When I posted some of the above on my sites, it got a lot of reaction from folks, especially on the forum. I wish I could post all the replies, but I thought I would post this one from the CLLCfriends site. I didn't ask his permission, so I won't use his name, but I think he said it pretty well:
' Yea! I've love going thru chemo 4.5 times in the last 6 years. I really enjoyed the nausea and the diarrhea so bad I had to use diaper rash med. cause it burned so bad. I did get a nice vacation in St Louis Mo. at Barnes Jewish Hospital. Great room service! The tri- fusion catheter for the three bottles of poison I had to drag around on a pole was great. Then when they ripped the catheter out because it fused to the muscle and I was only given a local, also great. I am also grateful for the 18 different meds I have to buy every month, didn't have nothing else to do with riches.................. " So thanks doc." But after all being said I have grown closer to God.'

One last point. It is also true that there are many folks who have a very indolent form of the disease. For them it never seems to progress and if there is some progression it does not seem to cause problems. I have read of cases where folks have gone for many, many years with no treatments and no problems at all. Those are not the majority of folks I know. Even though Dad had chemo several times, he did survive for 20 years with this disease.

Fortunately, I am doing well. No matter how this post might sound, I am not depressed, just frustrated with the loss of so many wonderful folks to the "good" cancer that isn't so good after all. Please pray for the families of those who have passed and for those who are struggling right now. If you found this blog because you are newly diagnosed with CLL and you did an Internet search, it is not all doom and gloom, I promise. I'll be more upbeat next time.

(By the way, I didn't think too many folks actually read this blog. Three days ago I put a visitor counter on the blog. I started the count at 100 because I didn't want to look bad with only one or two views. HA. I just looked and the counter is over 200 right now - it is at the very bottom of this page. As of last night, I have had 89 unique visitors since Tuesday morning. That amazes me!)

Sunday, September 02, 2007

Tired, Tired, and Retired

What happened to August? Did anyone see it go by? Wow, what a busy month and it flew by. August was my practice-for-retirement month. I had managed to save enough leave that I was able to take just about the entire month off before my official retirement date. So, what were some of the significant happenings? Well, first of all NO blood tests this month. That was a first for quite awhile. A little strange also since the last blood tests put me back to stage four. Oh well, I have some tests coming up this month and we will see what is happening.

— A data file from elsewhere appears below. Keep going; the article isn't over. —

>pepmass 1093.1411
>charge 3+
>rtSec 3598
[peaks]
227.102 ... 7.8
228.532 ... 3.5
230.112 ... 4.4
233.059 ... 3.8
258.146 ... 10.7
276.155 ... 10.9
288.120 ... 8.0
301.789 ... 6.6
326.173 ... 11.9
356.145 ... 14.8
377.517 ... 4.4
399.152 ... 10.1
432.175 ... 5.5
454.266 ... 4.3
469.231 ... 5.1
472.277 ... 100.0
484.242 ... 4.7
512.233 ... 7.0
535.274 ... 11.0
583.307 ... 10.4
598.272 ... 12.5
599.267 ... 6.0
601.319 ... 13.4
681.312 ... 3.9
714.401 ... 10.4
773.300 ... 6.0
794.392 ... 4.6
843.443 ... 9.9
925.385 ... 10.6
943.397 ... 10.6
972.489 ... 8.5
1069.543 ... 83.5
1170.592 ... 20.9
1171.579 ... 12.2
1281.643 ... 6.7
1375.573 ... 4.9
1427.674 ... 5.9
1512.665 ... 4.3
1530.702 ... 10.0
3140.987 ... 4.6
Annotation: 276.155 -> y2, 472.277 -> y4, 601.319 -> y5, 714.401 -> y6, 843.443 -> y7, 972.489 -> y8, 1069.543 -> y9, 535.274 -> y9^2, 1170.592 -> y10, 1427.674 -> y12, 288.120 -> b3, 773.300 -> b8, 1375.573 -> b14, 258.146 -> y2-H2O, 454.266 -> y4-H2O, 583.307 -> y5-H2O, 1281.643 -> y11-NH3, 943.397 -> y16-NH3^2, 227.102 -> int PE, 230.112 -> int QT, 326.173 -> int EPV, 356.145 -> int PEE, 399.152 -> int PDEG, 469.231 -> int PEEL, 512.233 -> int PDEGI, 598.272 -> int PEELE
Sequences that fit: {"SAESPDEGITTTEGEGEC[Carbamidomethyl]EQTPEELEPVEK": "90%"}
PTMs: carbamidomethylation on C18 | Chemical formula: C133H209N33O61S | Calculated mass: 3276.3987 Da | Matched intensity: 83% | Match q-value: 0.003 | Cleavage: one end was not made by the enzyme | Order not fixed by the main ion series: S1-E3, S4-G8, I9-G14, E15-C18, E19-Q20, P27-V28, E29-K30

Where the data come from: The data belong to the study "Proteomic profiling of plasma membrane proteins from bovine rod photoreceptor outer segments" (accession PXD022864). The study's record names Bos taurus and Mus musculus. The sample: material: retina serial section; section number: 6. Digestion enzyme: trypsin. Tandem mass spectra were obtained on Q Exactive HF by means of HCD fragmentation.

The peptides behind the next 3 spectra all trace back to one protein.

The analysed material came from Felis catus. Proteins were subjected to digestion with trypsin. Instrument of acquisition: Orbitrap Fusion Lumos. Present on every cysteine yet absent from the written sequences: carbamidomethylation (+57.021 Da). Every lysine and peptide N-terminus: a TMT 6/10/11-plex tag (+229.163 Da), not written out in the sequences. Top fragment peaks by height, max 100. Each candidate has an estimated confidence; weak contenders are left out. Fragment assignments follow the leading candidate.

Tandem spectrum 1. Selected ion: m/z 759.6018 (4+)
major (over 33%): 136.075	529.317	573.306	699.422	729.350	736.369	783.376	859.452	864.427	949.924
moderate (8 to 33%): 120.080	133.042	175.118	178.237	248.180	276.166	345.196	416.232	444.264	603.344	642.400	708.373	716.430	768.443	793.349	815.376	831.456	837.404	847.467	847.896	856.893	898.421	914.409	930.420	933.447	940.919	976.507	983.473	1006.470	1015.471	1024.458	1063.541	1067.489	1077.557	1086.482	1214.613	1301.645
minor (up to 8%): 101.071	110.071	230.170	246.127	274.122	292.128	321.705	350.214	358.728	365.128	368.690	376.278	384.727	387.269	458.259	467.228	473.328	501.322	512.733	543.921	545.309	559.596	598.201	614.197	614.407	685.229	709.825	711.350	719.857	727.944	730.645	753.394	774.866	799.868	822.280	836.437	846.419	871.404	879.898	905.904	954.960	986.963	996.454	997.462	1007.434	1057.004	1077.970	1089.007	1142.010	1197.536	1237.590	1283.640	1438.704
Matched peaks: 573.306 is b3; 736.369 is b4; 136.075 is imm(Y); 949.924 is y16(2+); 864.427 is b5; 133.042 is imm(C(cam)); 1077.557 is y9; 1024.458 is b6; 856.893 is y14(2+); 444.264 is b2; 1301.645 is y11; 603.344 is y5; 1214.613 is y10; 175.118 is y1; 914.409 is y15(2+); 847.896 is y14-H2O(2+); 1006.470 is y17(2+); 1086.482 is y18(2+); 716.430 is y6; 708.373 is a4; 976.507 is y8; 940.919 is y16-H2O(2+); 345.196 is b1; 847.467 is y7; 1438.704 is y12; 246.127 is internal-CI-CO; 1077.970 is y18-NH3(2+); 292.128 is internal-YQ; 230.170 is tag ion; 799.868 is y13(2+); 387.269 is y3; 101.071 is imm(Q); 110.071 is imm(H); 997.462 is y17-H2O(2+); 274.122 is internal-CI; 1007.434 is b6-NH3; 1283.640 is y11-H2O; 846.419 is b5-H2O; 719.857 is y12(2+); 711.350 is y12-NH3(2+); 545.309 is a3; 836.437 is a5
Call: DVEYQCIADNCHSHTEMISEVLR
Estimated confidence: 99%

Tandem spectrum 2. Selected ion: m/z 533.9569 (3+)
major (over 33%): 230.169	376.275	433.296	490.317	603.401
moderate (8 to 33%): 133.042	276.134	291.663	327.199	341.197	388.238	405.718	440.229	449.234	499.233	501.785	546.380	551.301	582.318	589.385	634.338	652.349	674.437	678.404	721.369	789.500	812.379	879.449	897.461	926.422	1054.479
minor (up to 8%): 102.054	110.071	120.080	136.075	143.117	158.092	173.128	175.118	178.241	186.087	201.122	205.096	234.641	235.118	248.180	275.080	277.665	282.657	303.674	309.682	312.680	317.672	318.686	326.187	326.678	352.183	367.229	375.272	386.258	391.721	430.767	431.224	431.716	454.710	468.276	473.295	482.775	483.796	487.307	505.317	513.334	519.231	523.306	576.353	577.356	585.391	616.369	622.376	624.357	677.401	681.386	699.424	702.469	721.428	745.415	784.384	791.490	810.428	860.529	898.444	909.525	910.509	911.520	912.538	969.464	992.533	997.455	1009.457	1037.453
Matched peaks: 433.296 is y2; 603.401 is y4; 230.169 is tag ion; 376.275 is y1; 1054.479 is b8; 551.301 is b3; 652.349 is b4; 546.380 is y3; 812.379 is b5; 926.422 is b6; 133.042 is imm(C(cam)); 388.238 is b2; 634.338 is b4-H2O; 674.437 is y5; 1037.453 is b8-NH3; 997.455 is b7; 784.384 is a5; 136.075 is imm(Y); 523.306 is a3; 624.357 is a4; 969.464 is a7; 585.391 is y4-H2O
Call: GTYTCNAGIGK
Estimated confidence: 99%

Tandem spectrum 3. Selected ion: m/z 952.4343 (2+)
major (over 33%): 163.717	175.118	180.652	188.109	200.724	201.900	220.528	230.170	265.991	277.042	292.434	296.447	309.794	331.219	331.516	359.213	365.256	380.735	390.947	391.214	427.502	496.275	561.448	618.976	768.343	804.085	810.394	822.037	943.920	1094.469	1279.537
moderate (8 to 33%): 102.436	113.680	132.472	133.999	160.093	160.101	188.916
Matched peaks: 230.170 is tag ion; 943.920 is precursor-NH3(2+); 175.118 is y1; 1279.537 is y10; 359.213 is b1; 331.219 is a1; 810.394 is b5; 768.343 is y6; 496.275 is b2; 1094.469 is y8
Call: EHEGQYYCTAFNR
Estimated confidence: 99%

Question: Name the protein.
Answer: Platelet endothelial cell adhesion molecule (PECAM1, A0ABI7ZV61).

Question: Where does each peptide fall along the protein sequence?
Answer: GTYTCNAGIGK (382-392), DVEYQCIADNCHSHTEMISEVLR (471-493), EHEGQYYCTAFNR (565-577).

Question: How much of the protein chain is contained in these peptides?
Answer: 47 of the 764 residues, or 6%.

August 3rd I turned 62. It is this milestone birthday that is allowing me to retire early as I can collect reduced Social Security. I think I have said here that I hadn't planned on retiring until I was at least 66. However, with this stinkin' disease, it was time. I wasn't real productive at work and I was so tired most of the time. I wanted to retire now so that I could still enjoy some of this time without working. I didn't realize how busy I was going to be, at least so far. But, even though I am getting up fairly early each morning, it still isn't 5:30 a.m. and most days I do get a nap in at some point during the day.

Most of August I had one of the grand kids staying over just about every weekday. I think the family thought I might get bored or depressed not working - HA! I really do like having the kids here though. Even went fishing a couple of times with the boys.

The second week in August I spent a day at two dog pounds picking out a new companion. I thought I had found one at the first pound and spent some time in the yard with it. But, even though it was OK, there didn't seem to be a strong connection and after we got into the yard, he pretty much ignored me. So I went over to the county pound and immediately fell in love with a long-hair Chihuahua mix three year old male dog. He weighs 8 pounds. I took Cheryl back when she got out of work to have a look at him and we came home with him. Got him on Tuesday and had him groomed on Friday. Here are before and after pictures, meet Snickers:
We have certainly bonded and he barely leaves my side. He is a super calm dog and sleeps most of the time, either on my lap or in his bed. He doesn't know how to play at all and I am trying to teach him. Today he actually ran around the yard in circles, the most activity I have seen from him. We do go for walks a couple of times a day so at least I get some exercise. Here is his favorite spot when he is not on my lap: